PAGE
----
Please refer to the National Wildfire Coordinating Group's website regarding infectious disease guidance for wildland fire incidents, Emergency Medical Committee.
The project will center around US national forest policy and the implementation of the US Forest Service’s Shared Stewardship Strategy. This opportunity is ideal for a student looking to build expertise in public policy and administration, with a focus on US forest and fire management. US forest policy is an exciting and complex context for studying environmental governance change. Students will have opportunities to dig into literature on organizational change and learning, policy implementation, networked governance, and institutional innovation.
Start date: Fall 2020 (or Spring 2021 if moving this Fall is not realistic)
Hispanic Access Foundation (HAF) programs establish bridges of access between the Latino community and trustworthy, socially responsible partners.
The core purpose for the MANO Project (My Access to Network Opportunities) is to connect, build and develop thoughtful Latino leaders who share a passion for serving and strengthening their communities. HAF internship and fellowship programs offer unique work experiences and competitive packages for candidates. Programs provide extensive training, mentoring and professional development support to ensure that students have the tools, tips and knowledge to be outstanding contributors, navigate challenges and make the most of their experience. Through site visits, webinars, mentorship connections and links to the HAF network, participants are strongly positioned for success and high impact.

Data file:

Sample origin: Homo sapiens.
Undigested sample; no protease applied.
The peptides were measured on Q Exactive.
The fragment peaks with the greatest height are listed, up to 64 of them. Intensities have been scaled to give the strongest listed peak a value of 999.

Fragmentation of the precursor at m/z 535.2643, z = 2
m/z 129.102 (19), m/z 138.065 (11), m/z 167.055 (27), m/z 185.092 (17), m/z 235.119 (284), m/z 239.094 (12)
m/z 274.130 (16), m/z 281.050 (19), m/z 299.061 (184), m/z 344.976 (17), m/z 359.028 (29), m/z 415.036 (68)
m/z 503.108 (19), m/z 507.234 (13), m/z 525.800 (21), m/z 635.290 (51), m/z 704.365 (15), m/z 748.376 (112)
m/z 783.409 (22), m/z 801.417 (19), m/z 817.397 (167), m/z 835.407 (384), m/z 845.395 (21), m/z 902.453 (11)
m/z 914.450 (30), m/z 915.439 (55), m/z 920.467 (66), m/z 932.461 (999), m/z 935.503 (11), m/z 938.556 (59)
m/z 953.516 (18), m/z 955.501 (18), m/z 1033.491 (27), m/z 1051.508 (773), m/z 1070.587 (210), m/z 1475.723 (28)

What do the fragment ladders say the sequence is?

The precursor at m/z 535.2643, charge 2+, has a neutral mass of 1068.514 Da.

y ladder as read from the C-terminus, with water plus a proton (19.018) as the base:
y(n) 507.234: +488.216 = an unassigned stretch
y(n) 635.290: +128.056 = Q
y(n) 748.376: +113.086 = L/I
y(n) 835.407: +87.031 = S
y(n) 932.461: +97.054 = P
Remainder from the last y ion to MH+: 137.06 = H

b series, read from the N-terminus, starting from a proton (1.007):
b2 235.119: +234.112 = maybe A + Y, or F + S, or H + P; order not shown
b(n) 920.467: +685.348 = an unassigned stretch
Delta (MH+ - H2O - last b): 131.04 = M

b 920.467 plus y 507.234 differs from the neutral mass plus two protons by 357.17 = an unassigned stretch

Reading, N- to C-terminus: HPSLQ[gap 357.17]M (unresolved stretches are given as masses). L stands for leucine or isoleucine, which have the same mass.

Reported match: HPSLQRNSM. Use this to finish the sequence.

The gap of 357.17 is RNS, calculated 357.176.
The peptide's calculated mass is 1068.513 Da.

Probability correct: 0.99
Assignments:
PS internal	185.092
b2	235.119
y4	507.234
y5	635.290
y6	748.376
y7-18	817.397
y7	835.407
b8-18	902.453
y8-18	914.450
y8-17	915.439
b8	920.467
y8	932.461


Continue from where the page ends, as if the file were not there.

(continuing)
All programs are paid and many offer transportation stipends, free on-site housing or housing stipends.
Internship and fellowship programs currently serve diverse career fields related to:
- Cultural and Heritage Preservation (i.e. Museum Studies, Architecture, Ethnographic research, etc.)
- Natural and/or Cultural Resources
- Environmental Education / Conservation
- Communication/Media/Public Affairs
- Business related fields – Accounting, Finance, Operations
- Current college students or graduates ages 18 -30
- Possess U.S. citizenship or permanent residency
- Bilingual skills (Spanish/English) are preferred but not required for all positions
Partner agencies currently hosting HAF summer internships or fellowships (6 mos +):
- National Park Service
- U.S. Fish & Wildlife Service
- National Credit Union Administration
- U.S. Bureau of Reclamation
- U.S. Forest Service
Closing Info: Open until filled
Salary: $3500-4000 per month, 40 hours per week (Overtime Eligible)
Duration: 6 months, with potential to extend. Start date in early June 2020
Position: The incumbent leads a small crew in the collection and processing of data for scientific research conducted by the Fire and Environmental Research Applications Team at the USFS Pacific Wildland Fire Sciences Lab. There are multiple existing projects for field data collection. Projects include, but are not limited to, characterization of wildland fuels in multiple locations throughoutthe United States (including the southeastern and western US); evaluation of fuel consumption during prescribed burns, and post-fire tree damage inventory. This data will be used to assess fuels modeling methods, and evaluate the overall predictive capability of fuels and fire behavior models. Data collection includes identification and physical measurements of trees, shrubs, understory plants, downed woody debris, litter, and ground fuels, and collection of fuel samples for laboratory processing.
No upcoming events.